Drummer: For me, it is a very personal thing. I am an alcoholic. That is my demon. It is my devil, you know? I was an alcoholic back in Nigeria when I was six years old. That is a different story. I have been in the gutter and come up and been down in the gutter again and come out.
Russell: Bless you.
Drummer: Alcohol is worse than anything. I haven’t had sleep, I am tired. I have been homeless since yesterday after three years of living in a shed. It wasn’t comfortable…
Mary: It wasn’t the Hilton, but it was home?
Drummer: Exactly. But at least there was somewhere I could go. The damage that alcohol has done. As a Big Issue vendor, as a homeless person, the system is not helping us.
Russell: I thought what you said there is important, Drummer. Because it sounds like the alcohol is fulfilling a medicinal role in your life.
Drummer: It is my helper. You embrace your own demon. Sorry to say that in the house of God.
Mary: Where better to talk about demons than in the house of God?
Russell: What I got from Drummer is that your whole life you have lived with a lot of pain. And alcohol became a way to manage that pain—whatever was going on in Nigeria when you were six years old or in this shed until yesterday, your coping mechanism for dealing with a world that can be indifferent, cold and downright brutal has been to drink alcohol. That is something I strongly identify with. The thing that interested me is what we can do to address what Drummer calls the demon. You haven’t spoken too much yet, Steve. Do you want to have a go?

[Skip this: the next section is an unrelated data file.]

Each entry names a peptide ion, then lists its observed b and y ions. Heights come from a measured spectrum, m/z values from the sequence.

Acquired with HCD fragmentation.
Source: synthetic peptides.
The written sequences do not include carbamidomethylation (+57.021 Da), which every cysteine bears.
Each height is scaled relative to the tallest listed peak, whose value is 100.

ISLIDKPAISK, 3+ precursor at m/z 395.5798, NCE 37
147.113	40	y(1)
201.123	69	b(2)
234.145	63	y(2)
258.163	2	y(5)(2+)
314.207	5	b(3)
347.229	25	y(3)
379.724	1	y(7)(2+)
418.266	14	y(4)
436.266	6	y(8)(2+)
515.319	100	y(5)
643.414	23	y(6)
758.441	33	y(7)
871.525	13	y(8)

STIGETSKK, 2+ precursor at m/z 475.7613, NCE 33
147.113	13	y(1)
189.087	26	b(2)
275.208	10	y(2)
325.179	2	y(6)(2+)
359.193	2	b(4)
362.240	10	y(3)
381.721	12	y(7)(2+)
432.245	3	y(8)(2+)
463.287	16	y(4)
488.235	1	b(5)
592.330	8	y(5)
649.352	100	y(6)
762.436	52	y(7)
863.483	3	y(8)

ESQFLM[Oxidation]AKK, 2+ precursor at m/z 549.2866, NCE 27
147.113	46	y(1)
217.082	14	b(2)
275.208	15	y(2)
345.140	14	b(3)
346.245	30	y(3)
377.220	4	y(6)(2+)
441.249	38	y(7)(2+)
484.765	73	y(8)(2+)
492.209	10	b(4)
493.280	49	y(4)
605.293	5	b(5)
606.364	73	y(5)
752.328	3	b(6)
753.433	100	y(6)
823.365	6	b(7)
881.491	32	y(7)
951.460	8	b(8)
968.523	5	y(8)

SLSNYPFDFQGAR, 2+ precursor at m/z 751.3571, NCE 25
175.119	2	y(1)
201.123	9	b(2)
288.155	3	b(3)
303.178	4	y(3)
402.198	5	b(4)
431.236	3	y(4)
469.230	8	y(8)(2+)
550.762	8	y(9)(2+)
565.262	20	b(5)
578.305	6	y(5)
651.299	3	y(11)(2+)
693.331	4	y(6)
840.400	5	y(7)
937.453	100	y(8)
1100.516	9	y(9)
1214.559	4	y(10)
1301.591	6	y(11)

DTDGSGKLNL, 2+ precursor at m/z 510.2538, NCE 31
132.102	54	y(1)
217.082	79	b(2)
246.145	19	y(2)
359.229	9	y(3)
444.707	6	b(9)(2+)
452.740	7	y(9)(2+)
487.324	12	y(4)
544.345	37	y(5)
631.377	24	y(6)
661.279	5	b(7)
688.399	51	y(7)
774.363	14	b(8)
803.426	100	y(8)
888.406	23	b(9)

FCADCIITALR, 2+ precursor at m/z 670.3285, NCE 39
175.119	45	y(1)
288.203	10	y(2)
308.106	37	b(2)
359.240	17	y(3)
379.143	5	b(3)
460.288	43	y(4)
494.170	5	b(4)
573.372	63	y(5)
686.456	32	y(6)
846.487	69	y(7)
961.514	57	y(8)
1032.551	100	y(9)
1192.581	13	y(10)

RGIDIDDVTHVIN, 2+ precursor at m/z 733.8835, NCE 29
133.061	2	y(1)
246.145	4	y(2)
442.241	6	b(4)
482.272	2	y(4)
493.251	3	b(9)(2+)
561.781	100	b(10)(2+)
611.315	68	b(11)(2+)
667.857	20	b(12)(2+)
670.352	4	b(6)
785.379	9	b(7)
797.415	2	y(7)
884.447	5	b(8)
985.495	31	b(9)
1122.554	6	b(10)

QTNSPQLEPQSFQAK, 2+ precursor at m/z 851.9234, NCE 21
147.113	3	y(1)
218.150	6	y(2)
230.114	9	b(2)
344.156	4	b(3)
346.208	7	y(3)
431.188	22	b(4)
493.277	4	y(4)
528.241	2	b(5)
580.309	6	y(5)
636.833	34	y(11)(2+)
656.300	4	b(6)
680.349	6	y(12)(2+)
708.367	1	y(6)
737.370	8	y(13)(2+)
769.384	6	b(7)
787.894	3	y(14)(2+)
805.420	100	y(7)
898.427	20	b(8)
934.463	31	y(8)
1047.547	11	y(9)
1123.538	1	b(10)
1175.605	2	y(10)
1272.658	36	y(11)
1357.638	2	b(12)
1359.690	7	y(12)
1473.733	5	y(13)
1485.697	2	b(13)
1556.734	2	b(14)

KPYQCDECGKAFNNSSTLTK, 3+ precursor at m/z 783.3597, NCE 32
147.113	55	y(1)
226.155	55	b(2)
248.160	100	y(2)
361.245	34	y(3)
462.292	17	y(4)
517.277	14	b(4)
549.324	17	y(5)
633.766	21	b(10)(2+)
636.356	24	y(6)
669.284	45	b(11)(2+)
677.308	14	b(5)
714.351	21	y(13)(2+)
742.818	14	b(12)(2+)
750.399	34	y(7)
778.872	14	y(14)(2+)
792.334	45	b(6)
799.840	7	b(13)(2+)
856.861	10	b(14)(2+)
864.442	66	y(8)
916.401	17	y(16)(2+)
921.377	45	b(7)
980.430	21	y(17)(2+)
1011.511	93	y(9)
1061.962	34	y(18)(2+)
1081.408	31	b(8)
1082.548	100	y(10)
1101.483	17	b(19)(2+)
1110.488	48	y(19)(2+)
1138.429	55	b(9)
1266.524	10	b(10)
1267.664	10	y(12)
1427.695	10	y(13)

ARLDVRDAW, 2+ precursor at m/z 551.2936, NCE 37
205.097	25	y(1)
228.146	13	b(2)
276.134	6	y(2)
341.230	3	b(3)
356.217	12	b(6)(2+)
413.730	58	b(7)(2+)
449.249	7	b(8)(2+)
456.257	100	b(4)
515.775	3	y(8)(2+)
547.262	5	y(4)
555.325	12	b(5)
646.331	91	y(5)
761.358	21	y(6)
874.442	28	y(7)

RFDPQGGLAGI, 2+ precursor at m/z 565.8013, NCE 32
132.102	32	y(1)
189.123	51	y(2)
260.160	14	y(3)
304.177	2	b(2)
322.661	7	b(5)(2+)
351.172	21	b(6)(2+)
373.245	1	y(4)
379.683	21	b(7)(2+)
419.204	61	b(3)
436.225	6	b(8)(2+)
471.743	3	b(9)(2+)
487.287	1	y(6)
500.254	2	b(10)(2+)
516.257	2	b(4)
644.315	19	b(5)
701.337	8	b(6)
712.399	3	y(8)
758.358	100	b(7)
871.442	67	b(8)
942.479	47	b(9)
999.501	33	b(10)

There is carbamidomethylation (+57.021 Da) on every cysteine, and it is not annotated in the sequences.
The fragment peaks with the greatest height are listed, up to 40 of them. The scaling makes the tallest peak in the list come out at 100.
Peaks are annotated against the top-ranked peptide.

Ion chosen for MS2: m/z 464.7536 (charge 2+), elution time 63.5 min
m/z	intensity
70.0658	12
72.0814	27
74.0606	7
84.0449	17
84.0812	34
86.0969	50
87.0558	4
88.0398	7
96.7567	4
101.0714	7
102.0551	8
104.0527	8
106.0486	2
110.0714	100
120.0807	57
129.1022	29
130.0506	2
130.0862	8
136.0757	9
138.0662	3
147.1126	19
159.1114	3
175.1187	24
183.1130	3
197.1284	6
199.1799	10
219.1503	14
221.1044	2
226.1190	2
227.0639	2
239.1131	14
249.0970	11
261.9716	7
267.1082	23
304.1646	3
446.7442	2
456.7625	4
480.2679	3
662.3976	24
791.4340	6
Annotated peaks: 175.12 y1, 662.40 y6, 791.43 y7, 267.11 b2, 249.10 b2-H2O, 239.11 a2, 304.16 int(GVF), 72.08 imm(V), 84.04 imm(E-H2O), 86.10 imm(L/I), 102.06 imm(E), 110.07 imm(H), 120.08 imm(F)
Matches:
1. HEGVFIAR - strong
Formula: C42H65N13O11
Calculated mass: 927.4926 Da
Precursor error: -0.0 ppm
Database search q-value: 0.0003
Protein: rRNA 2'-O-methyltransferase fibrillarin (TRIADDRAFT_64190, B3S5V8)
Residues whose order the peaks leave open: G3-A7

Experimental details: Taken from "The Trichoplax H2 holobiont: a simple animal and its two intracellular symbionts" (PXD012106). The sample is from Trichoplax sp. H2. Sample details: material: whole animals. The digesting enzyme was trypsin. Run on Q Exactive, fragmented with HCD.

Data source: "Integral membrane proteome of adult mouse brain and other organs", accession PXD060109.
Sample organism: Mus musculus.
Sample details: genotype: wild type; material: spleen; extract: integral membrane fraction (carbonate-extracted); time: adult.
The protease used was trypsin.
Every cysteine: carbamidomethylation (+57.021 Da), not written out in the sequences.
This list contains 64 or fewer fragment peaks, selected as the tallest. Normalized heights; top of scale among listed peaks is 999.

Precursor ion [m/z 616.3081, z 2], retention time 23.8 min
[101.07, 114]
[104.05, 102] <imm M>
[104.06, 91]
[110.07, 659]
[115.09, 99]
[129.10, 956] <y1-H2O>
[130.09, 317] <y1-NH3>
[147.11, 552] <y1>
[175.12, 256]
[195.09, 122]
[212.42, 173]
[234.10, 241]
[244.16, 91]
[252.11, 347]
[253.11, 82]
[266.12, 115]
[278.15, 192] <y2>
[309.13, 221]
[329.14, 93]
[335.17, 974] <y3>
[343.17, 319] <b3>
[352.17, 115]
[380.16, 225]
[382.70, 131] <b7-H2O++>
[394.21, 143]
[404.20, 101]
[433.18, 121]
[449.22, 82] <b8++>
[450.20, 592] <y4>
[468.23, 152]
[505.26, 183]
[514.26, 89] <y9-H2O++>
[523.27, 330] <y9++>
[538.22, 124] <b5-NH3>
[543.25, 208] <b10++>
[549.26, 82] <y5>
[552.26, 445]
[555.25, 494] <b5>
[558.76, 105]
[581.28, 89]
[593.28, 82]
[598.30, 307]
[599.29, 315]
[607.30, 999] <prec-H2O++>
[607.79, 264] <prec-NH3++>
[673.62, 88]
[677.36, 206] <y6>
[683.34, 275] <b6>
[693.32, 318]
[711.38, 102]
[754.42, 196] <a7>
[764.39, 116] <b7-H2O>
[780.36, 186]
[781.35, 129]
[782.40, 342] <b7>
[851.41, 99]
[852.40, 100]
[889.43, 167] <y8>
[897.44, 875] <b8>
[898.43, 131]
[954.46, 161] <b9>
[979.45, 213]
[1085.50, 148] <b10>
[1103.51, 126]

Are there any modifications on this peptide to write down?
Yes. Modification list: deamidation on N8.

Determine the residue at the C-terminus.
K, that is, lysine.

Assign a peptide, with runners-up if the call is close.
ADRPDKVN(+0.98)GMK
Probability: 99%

Steve: My demons were heroin and crack—I’ve been clean for four and a half years.
Russell: Are you on script?
Steve: I am. 10 ml.
Russell: That is fuck all.
Steve: Exactly. I am this close from walking away from it all.
Russell: And you’re not using on top?
Russell: What do you feel is the reason you use drugs.
Steve: Resentment of my parents? They told me it wasn’t allowed, and I thought: “It must be good.” When they broke up, it was absolute shit. From having quite a comfortable childhood to having nothing.
Russell: How come it has taken you so long to get to 10 ml?
Steve: I use it as a bit of a crutch. If I step away, I am worried about relapsing. I feel I am at a bit of a transition now. I went to the 12 Steps and didn’t think it worked for me going to NA. But, after reading your book, Russell, I see if you work them, they work. I’d see people at the meetings, three years, five years, 10 years and 20 years—I still didn’t think it worked. I thought they must be getting a secret book. But they weren’t. It is something inside of you. We live in a fucked-up world and we all want to be happy. But happiness? You have to find it inside you. I am slowly learning that. But it is an uphill struggle.